Since the term `comfort` is a subjective feeling describing the relationship between the user and the way the product is used, more objective measurement indices are required. Seating in the theater is not like seating in a synagogue. This article provides assistance in properly calibrating `comfort`.
We want to show you what we are looking for in comfort design, to give you a better idea of what goes into this aspect of the purchase decision.
The term “comfort” expresses a subjective feeling of the relationship between user and the way he uses the product. Clearly, sitting in a theater is totally unlike sitting in a synagogue. In both cases, the furniture is used for seating, but the activity carried out by the user is totally different and significantly affects the design of the seating and “comfort” of the seat. As a result of the mode of usage, one normally finds that theater seats are usually deeper and have thicker and softer upholstery, to produce a “sinking” sensation.
In the theater, the angles between the seat and the back are planned so as to enable sitting back and focusing sight on the stage / screen located in front. The seating system in a synagogue is planned in a totally different manner, in order to best serve the worshipper. The upholstery system, angle of seating, seat height etc. are planned so as to give a sense of comfort, relative to the varying uses of the seat.
Since comfort is mainly a subjective issue, we need to find the main factors affecting this feeling, and plan the seating system in such a way so as to give a feeling of comfort amongst the majority of the congregation. The following are some of the factors affecting the feeling of comfort, and we will go into one of them in more detail:
Physical build of the user – Height, width of body, length of legs relative to the body as a whole etc. all significantly affect the feeling of comfort. It is reasonable to assume that in any congregation there are women, men and children each with a different body build. Accordingly the feeling of comfort needs to reflect the widest possible common denominator.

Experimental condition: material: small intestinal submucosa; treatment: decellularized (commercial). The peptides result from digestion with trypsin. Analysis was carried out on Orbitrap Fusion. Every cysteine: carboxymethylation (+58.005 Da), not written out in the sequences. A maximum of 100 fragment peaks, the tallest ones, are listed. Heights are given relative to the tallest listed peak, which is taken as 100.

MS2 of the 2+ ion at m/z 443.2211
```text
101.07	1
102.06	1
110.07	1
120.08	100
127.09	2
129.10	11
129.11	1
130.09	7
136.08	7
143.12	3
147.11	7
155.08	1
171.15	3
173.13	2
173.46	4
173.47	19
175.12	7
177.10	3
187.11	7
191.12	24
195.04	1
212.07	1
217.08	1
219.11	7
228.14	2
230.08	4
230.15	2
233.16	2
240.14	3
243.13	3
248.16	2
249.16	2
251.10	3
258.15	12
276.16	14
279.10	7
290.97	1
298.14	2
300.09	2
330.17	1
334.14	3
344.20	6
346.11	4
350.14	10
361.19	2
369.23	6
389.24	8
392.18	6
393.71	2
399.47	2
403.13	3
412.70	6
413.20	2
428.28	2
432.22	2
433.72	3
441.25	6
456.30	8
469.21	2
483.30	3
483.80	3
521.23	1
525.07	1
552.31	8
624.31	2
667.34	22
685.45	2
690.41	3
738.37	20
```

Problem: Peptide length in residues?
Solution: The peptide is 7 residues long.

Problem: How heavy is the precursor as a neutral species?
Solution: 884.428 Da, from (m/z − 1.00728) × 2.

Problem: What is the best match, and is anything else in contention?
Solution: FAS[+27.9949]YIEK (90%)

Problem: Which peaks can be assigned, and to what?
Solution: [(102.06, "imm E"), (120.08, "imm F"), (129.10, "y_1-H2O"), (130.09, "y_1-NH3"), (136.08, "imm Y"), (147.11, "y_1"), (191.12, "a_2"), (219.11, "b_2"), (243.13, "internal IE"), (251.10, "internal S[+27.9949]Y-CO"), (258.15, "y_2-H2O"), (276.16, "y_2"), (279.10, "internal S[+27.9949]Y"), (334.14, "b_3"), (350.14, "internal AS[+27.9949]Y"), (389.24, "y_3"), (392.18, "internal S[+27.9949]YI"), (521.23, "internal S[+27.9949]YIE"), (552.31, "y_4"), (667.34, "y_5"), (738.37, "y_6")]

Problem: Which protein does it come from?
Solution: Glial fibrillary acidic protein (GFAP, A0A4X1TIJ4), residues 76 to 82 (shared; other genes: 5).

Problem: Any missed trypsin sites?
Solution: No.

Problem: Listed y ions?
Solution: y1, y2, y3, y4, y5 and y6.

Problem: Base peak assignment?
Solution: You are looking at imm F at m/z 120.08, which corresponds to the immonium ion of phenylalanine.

Location of the seat in the synagogue – The distance from the main focus of activity and the angle of vision from that point, are a determining factor in the feeling of comfort. Sitting in the women`s section in the “gallery” is nothing like sitting in the front row of the synagogue.
Density of seating, floor angle, acoustics, height differences – Within the synagogue space and additional physical features arising from the structure of the synagogue need to be taken into account, since they affect the feeling of comfort.
Usage characteristics of the seating system change dramatically during prayer – These require a certain surrender of the comfort of the seating itself, in order to attain an optimum serving all the different situations. We can mention the transition from sitting to standing, and vice versa, many times during the course of prayer, the desire to read from the prayer book in different positions and from different distances, the need to enable worshipers passage along the row during prayer, the length of the prayer, which dictates the amount of time the seating system is being used. These and many other aspects explain the need to surrender some the comfort in a particular position in order to move conveniently to a different position.
Usage of the synagogue building for different purpose when the prayer hall is not in use for worship – (study hall, moving benches for Simchat Torah etc.) sometimes dictate changes to the structure of the individual seat and the bench as whole, and indirectly affect the objective feeling of comfort.
Seating upholstery – is aimed mainly at increasing the feeling of comfort, which we have already spoken about at length.
The synagogue in the Jewish center, located near the home of Russian President Vladimir Putin, was designed and furnished by Lavi Furniture Industries from Kibbutz Lavi.